No speedos or boxers?

No speedos or boxers?

Posted July 12, 2014 by wayneyoshidakh6wz in Is it Just Me?

Tagged with , , , , ,

A Musical Sculpture at Maker Faire Bay Area 2014   Leave a comment

Here is a wonderful musical sculpture crafted by Christopher T. Palmer on display at the Maker Faire. The piece is called “Nicht mit dem Titel, ein” Google translate says this means “Not with the title, a” or something like that.

It uses restored cuckoo clock whistles, a microcontroller, some model servos. It plays every 15 minutes.

IMG_0146 KH6WZ - cuckoo whistles

 

IMG_0147 kh6wz close up cuckoo whistle and bellows

 

More information on Chris and his  studio can be found here.

Watch the video on YouTube Channel KH6WZ!

More Maker Faire pictures and stories to come! Stay tuned!

Intelligent Infrared Sensors at Bay Area Maker Faire 2014   Leave a comment

 

University of California, Davis engineering students  Sam Dawson (left) and Andrew Chung (right) demonstrate their engineering project at the Bay Area Maker Faire. The microprocessors in each box are equipped with infrared sensors and emitters that “talk” to each other and glow different colors to indicate their relationships to another box.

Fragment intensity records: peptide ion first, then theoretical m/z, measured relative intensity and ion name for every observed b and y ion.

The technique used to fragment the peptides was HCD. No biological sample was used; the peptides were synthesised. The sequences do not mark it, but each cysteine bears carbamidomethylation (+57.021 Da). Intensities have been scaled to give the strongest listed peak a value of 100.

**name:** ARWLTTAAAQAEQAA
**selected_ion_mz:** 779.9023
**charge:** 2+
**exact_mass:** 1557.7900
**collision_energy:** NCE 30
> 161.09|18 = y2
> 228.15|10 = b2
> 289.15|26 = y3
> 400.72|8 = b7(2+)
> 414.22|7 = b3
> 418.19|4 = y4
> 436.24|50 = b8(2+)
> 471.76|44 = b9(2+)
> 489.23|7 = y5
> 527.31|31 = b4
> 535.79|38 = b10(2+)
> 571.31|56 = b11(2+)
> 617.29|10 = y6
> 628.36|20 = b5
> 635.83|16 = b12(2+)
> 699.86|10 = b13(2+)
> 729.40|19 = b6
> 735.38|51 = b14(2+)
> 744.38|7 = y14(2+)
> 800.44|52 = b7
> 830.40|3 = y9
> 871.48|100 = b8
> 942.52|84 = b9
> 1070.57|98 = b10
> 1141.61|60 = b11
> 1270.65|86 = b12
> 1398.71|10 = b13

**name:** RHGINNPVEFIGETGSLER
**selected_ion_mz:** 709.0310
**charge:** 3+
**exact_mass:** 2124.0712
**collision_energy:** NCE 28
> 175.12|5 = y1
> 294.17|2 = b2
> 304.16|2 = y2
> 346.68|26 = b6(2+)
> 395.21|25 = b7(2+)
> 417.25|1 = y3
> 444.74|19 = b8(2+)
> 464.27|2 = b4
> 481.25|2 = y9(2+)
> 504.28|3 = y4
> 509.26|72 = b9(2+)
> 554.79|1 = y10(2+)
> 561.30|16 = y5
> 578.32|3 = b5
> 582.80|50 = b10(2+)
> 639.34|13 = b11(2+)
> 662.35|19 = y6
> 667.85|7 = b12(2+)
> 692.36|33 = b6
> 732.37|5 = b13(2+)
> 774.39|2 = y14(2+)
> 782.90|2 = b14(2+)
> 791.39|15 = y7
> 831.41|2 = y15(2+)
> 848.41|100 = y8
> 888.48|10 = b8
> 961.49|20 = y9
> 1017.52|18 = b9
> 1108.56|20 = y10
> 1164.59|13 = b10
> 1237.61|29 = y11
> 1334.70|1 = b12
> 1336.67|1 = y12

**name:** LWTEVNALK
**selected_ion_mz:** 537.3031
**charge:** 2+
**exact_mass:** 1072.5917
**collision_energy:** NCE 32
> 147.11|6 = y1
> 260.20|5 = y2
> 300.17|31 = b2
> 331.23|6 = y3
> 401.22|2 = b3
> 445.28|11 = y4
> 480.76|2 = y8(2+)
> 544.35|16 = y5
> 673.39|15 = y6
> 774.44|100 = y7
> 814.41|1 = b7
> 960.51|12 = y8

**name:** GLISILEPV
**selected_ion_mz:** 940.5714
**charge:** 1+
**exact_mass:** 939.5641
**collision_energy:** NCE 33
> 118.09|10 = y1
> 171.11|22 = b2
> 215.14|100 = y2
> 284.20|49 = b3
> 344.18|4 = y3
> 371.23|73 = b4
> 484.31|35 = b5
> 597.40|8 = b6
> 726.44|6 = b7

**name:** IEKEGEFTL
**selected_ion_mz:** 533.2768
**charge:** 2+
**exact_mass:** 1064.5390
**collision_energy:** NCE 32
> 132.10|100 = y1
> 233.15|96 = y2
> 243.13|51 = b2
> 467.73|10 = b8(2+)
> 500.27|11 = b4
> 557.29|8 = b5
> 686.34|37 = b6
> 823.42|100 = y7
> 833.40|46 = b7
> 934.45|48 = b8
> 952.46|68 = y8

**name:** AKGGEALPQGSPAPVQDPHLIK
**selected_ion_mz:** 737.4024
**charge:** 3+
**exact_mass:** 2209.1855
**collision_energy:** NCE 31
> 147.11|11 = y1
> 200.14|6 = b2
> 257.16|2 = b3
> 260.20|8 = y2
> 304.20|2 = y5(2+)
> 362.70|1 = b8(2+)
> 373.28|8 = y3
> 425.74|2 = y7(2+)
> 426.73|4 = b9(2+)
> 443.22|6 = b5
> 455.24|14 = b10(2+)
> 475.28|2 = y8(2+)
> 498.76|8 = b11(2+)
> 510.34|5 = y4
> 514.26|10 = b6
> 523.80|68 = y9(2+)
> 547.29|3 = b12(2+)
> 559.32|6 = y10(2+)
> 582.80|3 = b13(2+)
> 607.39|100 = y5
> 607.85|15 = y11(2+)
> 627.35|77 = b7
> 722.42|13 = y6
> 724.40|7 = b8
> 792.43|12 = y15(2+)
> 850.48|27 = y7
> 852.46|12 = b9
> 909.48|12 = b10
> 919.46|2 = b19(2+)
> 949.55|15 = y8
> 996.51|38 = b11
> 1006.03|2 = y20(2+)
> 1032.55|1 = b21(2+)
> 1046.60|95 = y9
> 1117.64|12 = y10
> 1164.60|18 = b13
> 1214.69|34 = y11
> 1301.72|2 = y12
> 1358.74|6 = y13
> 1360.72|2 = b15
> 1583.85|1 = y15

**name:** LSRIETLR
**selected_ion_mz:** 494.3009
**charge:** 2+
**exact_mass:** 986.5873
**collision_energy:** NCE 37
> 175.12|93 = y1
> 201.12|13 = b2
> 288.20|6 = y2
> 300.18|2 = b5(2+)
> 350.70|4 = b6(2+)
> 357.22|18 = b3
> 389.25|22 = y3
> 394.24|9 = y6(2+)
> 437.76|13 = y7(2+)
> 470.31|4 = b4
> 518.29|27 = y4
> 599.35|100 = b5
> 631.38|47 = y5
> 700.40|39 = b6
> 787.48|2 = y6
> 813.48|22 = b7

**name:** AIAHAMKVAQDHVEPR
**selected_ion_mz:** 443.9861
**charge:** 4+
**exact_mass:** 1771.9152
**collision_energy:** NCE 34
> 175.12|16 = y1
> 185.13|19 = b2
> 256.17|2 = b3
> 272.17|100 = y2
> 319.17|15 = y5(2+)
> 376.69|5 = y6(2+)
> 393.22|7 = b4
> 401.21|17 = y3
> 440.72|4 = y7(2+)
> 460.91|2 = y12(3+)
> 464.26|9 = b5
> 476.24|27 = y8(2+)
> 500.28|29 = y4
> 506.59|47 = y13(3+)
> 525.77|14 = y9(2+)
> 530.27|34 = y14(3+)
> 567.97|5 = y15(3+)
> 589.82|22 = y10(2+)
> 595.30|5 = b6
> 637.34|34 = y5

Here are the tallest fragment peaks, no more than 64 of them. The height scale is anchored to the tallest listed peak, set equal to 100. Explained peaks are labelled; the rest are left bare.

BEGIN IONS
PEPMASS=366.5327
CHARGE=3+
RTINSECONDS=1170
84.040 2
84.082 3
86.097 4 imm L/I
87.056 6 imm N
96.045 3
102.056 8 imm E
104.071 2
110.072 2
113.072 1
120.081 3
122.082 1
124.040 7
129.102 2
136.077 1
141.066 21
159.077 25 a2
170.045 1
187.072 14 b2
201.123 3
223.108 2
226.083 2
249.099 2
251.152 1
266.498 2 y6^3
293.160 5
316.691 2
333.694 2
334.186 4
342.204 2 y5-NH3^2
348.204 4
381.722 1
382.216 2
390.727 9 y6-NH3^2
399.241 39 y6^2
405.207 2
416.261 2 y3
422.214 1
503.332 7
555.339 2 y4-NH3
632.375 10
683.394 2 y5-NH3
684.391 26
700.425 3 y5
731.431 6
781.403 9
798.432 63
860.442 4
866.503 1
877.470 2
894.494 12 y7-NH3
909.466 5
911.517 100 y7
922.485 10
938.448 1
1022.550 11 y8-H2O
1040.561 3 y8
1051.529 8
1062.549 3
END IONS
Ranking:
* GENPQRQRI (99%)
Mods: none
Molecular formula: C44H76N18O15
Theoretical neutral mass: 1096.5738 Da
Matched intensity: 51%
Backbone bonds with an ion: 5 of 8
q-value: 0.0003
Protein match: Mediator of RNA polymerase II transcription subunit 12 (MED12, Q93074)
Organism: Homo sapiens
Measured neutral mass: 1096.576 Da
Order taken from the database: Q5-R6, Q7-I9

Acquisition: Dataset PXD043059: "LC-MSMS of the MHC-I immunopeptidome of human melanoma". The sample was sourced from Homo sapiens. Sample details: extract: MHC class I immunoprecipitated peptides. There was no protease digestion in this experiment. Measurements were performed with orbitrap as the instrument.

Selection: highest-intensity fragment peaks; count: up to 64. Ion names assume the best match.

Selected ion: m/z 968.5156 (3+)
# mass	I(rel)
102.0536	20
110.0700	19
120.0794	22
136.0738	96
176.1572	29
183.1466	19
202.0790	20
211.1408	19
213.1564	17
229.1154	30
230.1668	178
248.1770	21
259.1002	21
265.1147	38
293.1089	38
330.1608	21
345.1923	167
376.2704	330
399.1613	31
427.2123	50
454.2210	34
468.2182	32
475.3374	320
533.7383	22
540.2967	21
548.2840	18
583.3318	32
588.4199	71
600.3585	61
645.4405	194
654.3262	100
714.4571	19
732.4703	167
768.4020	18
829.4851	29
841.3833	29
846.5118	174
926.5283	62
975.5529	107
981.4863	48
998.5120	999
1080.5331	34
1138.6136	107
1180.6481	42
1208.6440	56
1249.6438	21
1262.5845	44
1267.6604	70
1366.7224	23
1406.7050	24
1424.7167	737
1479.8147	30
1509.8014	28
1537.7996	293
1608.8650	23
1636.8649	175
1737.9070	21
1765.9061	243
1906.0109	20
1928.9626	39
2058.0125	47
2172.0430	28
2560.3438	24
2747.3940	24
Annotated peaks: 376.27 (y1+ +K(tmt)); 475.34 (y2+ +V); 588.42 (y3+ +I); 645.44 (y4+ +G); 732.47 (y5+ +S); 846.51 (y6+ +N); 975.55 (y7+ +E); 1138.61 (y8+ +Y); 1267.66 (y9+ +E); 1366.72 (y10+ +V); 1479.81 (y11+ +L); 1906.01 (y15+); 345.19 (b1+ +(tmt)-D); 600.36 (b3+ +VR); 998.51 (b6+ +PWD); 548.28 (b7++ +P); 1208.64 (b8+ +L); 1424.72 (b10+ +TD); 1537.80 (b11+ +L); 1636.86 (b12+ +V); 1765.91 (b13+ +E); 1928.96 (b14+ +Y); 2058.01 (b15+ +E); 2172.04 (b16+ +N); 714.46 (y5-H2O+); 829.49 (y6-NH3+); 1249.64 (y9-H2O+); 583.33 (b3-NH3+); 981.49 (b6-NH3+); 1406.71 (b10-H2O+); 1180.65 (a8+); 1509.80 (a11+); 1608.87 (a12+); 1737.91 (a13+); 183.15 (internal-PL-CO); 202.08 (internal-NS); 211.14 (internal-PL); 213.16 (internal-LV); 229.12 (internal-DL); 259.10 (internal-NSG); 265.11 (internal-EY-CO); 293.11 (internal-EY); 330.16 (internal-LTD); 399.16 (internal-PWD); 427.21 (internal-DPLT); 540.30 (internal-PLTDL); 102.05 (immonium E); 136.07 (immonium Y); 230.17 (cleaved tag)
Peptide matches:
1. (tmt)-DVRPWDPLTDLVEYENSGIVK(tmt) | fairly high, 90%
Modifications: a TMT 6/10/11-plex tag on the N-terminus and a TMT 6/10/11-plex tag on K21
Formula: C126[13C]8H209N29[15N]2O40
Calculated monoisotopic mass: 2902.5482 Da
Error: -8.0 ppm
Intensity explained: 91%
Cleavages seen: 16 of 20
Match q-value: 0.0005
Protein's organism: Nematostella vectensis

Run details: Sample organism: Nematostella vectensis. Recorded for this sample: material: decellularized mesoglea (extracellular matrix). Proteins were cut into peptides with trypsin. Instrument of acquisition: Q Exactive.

The project provided hands-on experience in both hardware and software to supplement lectures and textbook learning.

Watch the video on YouTube Channel KH6WZ.

For more information on the UC Davis Engineering programs, visit

The Davis Adaptive RF Technology (DART) Lab

UC Davis College of Engineering - Electrical and Computer Engineering

2014 UC Davis Picnic Day

 

Not Your Grandpa’s Ham Radio

Maker Faire Bay Area 2014

Maker Faire Bay Area 2014 – Laser Harp Demo   Leave a comment

IMG_0104 kh6wz laser harp by UCDavis

The laser harp drew a lot of attention from little kids. The string less musical instrument features laser beams, laser sensors and an electronic harp that can actually teach how to play a tune.